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Tax Court: Company creates new tool, entitled to exemption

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The Indiana Tax Court has ruled in favor of a Hammond company in its attempt to exempt certain equipment from the state’s sales and use taxes.

Hoosier Roll Shop Services LLC challenged the denial of the Indiana Department of State Revenue’s final determination denying it an exemption for equipment used and materials consumed in grinding and calibrating its mill customers’ work rolls during the 2007 and 2008 tax years. These work rolls create the proper thickness, flatness, surface texture and luster of the sheet product as it passes through them. The surfaces of the rolls must be ground and calibrated to certain specifications.

The parties’ motions for summary judgment present just one issue for the Tax Court to decide: whether Hoosier Roll produces a new good, thereby entitling it to the exemptions previously mentioned, when it grinds and calibrates work rolls. Hoosier Roll claimed that it does: it takes a work roll, a tool ground and calibrated for a certain use, and, through its grinding and calibration process, creates an entirely new tool for a different use (i.e., a remanufactured work roll). The department argued, however, that Hoosier Roll does not produce a new good, but instead provides a repair service that is designed merely to perpetuate the usable life of the work roll.

Senior Judge Thomas Fisher relied on the four questions outlined in Rotation Products Corporation v. Department of State Revenue, 690 N.E.2d 795 (Ind. Tax Ct. 1998), to determine whether a “remanufacturing” or “repairing” process produces a new product. Those questions are: What is the substantiality and complexity of the work done on the existing article and what are the physical changes to the existing article, including the addition of new parts?; How does the article’s value before and after the work compare?; How favorably does the performance of the “remanufactured” article compare with the performance of newly manufactured articles of its kind?; and Was the work performed contemplated as a normal part of the life cycle of the existing article?

Fisher determined that the answer to each of those four questions favors Hoosier Roll. It produces other tangible personal property when it grinds and calibrates its customers’ work rolls. As such, Fisher granted the company’s motion for summary judgment and denied summary judgment in favor of the Department of State Revenue in Hoosier Roll Shop Services, LLC v. Indiana Department of State Revenue, 49T10-1104-TA-29.


 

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  1. Good riddance to this dangerous activist judge

  2. What is the one thing the Hoosier legal status quo hates more than a whistleblower? A lawyer whistleblower taking on the system man to man. That must never be rewarded, must always, always, always be punished, lest the whole rotten tree be felled.

  3. I want to post this to keep this tread alive and hope more of David's former clients might come forward. In my case, this coward of a man represented me from June 2014 for a couple of months before I fired him. I knew something was wrong when he blatantly lied about what he had advised me in my contentious and unfortunate divorce trial. His impact on the proceedings cast a very long shadow and continues to impact me after a lengthy 19 month divorce. I would join a class action suit.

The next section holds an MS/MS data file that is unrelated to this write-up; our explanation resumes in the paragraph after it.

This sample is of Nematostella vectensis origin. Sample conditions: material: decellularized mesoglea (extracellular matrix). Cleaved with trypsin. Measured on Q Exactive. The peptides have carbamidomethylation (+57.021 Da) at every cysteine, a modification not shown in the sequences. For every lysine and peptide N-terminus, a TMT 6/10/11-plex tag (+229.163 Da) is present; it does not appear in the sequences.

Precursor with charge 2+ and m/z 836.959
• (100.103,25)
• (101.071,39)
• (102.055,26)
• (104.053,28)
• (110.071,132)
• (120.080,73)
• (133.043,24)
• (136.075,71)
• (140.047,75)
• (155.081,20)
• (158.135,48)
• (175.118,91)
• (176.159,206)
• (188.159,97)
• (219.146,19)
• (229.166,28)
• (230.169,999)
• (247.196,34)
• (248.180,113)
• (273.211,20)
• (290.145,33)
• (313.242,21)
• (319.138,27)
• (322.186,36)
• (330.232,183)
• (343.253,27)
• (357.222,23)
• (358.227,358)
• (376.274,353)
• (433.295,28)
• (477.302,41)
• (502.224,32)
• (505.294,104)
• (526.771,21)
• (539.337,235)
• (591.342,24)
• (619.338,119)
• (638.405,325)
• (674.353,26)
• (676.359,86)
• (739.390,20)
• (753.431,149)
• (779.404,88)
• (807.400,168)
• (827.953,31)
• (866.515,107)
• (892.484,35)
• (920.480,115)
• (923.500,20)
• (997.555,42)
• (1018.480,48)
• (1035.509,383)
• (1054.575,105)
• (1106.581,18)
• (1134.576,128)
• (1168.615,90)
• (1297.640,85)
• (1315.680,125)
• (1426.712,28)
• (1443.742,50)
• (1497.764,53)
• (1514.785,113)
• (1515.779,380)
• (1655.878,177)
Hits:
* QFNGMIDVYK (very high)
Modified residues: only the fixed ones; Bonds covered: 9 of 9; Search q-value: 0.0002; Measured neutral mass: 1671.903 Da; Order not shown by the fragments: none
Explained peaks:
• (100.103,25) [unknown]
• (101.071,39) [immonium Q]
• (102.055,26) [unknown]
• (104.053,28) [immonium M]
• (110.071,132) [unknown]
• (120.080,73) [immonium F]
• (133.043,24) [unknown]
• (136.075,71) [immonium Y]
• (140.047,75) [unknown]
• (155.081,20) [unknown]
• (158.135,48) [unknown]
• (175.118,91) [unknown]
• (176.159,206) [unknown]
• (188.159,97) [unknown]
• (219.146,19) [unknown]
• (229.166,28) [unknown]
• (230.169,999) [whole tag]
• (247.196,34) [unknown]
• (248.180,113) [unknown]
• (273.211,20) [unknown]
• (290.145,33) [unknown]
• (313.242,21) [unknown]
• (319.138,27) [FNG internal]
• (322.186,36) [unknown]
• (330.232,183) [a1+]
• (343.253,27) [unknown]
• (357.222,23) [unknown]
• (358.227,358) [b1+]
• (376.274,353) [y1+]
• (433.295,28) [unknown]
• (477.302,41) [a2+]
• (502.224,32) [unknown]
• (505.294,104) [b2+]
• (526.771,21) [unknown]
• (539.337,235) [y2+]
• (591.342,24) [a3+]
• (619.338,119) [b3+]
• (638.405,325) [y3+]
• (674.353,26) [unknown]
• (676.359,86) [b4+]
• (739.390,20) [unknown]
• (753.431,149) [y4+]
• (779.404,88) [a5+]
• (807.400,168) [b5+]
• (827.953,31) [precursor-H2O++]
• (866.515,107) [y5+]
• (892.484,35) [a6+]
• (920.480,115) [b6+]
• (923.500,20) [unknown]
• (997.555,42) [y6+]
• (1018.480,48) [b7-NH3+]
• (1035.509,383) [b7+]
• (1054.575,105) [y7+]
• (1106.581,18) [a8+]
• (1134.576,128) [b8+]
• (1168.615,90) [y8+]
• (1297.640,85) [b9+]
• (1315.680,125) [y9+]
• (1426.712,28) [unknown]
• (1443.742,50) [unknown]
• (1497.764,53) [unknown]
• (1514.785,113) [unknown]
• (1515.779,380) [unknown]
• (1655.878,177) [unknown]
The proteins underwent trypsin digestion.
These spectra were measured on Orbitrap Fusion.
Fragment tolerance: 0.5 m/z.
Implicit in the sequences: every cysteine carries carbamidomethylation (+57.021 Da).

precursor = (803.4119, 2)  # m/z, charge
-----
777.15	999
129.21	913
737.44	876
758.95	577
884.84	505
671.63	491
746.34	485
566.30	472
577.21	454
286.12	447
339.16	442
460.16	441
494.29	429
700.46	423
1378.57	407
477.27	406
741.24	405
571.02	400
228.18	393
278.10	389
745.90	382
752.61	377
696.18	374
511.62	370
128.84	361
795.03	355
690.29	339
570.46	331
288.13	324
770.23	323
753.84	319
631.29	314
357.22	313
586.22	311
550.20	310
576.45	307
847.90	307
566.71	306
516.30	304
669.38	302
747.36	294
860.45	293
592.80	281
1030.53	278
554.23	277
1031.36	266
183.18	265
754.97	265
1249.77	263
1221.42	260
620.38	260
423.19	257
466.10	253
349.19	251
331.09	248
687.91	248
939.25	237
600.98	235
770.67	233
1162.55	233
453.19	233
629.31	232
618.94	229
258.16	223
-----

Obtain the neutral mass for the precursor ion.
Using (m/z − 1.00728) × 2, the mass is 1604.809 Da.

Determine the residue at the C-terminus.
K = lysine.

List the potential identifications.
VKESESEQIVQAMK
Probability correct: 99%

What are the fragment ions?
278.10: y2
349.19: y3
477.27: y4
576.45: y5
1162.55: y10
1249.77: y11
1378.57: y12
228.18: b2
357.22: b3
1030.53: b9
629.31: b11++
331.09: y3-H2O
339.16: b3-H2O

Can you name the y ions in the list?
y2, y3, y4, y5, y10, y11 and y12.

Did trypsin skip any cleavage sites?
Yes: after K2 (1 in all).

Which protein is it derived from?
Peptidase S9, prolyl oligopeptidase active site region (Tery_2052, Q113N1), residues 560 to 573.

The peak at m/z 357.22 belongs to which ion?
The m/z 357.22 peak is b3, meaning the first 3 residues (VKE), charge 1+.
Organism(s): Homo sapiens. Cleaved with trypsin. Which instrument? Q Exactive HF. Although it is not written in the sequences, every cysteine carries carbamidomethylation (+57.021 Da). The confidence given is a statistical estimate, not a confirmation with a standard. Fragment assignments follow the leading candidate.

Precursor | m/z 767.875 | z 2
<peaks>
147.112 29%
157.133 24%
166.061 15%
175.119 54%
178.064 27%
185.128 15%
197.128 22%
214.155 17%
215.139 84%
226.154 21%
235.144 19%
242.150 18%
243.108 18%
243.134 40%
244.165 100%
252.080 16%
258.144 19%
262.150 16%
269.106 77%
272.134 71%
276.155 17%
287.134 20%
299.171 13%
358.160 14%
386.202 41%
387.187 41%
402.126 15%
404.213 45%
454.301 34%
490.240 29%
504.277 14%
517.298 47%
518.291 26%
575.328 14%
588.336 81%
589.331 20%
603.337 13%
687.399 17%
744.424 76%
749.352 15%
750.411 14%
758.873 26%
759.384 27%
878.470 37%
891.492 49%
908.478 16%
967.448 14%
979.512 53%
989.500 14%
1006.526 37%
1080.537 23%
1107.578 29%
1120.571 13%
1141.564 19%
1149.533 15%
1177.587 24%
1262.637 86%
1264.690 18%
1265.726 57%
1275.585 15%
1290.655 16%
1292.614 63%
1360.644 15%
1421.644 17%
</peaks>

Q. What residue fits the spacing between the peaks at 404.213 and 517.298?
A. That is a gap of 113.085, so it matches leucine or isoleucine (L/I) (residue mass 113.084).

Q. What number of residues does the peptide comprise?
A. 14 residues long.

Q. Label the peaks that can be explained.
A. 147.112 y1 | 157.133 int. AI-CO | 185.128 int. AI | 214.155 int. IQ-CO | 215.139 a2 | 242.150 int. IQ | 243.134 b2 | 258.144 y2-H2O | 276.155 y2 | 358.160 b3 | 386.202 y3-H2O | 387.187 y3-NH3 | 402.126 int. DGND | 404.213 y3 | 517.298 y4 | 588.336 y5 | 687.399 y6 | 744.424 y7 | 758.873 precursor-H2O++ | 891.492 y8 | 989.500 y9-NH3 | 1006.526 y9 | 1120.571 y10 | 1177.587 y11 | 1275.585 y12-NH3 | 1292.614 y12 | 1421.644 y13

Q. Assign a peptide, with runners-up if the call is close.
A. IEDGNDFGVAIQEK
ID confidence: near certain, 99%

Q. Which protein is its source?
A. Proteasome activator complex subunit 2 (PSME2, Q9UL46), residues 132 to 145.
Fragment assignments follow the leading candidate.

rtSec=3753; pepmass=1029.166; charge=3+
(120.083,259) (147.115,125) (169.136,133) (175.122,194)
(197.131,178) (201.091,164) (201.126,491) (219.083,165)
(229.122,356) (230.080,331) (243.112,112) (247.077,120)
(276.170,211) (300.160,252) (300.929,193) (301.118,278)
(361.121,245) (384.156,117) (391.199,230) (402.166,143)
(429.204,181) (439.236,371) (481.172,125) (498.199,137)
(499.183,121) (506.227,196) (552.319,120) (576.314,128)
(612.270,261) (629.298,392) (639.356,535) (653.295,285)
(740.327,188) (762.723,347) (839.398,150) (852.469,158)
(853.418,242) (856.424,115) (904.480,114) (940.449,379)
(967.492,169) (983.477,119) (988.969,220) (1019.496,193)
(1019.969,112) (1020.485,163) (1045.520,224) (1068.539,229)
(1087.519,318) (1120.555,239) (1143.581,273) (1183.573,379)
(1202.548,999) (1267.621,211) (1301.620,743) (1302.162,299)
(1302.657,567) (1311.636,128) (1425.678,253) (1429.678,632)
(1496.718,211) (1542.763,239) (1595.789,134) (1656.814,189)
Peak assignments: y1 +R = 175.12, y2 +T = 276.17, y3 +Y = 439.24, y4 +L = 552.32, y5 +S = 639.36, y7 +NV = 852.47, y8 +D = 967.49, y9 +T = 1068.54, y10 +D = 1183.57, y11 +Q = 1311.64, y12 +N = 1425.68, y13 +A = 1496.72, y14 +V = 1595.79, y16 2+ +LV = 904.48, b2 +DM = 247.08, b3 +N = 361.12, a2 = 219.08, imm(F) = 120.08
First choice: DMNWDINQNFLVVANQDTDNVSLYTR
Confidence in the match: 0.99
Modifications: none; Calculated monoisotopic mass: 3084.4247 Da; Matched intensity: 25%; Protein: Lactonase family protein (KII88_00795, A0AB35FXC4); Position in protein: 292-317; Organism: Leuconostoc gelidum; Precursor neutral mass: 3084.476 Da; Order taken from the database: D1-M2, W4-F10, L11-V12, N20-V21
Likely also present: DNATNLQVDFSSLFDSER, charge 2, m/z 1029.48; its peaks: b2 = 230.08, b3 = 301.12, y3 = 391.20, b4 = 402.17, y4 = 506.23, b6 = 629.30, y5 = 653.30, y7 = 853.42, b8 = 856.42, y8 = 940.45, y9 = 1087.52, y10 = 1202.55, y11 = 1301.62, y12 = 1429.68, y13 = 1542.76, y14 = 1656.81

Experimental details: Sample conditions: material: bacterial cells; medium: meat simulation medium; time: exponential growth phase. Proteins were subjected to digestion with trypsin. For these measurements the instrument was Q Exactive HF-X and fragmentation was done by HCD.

4. The dispute in LB Indiana regarding lake front property rights is typical of most beach communities along our Great Lakes. Simply put, communication to non owners when visiting the lakefront would be beneficial. The Great Lakes are designated navigational waters (including shorelines). The high-water mark signifies the area one is able to navigate. This means you can walk, run, skip, etc. along the shores. You can't however loiter, camp, sunbath in front of someones property. Informational signs may be helpful to owners and visitors. Our Great Lakes are a treasure that should be enjoyed by all. PS We should all be concerned that the Long Beach, Indiana community is on septic systems.

  5. Dear Fan, let me help you correct the title to your post. "ACLU is [Left] most of the time" will render it accurate. Just google it if you doubt that I am, err, "right" about this: "By the mid-1930s, Roger Nash Baldwin had carved out a well-established reputation as America’s foremost civil libertarian. He was, at the same time, one of the nation’s leading figures in left-of-center circles. Founder and long time director of the American Civil Liberties Union, Baldwin was a firm Popular Fronter who believed that forces on the left side of the political spectrum should unite to ward off the threat posed by right-wing aggressors and to advance progressive causes. Baldwin’s expansive civil liberties perspective, coupled with his determined belief in the need for sweeping socioeconomic change, sometimes resulted in contradictory and controversial pronouncements. That made him something of a lightning rod for those who painted the ACLU with a red brush." http://www.harvardsquarelibrary.org/biographies/roger-baldwin-2/ "[George Soros underwrites the ACLU' which It supports open borders, has rushed to the defense of suspected terrorists and their abettors, and appointed former New Left terrorist Bernardine Dohrn to its Advisory Board." http://www.discoverthenetworks.org/viewSubCategory.asp?id=1237 "The creation of non-profit law firms ushered in an era of progressive public interest firms modeled after already established like the National Association for the Advancement of Colored People ("NAACP") and the American Civil Liberties Union ("ACLU") to advance progressive causes from the environmental protection to consumer advocacy." https://en.wikipedia.org/wiki/Cause_lawyering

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